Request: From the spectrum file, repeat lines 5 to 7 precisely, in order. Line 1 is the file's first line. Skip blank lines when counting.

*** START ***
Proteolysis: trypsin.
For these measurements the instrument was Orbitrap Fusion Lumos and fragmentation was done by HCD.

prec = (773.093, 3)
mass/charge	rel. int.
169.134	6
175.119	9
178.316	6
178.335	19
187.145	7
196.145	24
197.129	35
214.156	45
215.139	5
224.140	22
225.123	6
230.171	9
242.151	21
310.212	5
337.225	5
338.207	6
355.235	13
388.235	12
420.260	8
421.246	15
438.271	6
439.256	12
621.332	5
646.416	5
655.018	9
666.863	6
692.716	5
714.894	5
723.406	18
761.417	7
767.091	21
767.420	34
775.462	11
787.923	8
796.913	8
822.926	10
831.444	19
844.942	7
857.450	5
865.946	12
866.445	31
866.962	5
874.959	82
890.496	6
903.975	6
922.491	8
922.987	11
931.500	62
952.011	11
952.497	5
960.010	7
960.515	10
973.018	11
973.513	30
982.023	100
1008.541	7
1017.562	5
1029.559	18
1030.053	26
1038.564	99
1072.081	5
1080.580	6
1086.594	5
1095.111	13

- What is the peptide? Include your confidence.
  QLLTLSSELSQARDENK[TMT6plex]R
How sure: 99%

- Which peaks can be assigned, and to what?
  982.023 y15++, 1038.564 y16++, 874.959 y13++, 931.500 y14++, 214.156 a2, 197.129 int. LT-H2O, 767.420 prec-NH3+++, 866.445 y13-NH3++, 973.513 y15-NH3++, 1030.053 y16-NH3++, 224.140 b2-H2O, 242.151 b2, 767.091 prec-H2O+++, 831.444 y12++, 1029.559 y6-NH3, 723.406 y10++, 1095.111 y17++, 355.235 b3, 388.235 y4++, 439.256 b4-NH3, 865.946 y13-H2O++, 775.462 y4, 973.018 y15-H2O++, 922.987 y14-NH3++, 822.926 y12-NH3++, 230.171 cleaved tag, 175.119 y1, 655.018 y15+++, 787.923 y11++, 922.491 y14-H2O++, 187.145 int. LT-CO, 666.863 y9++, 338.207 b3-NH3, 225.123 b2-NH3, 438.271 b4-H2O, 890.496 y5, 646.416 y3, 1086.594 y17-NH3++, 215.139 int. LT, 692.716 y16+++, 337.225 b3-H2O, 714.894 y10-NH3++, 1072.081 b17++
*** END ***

169.134	6
175.119	9
178.316	6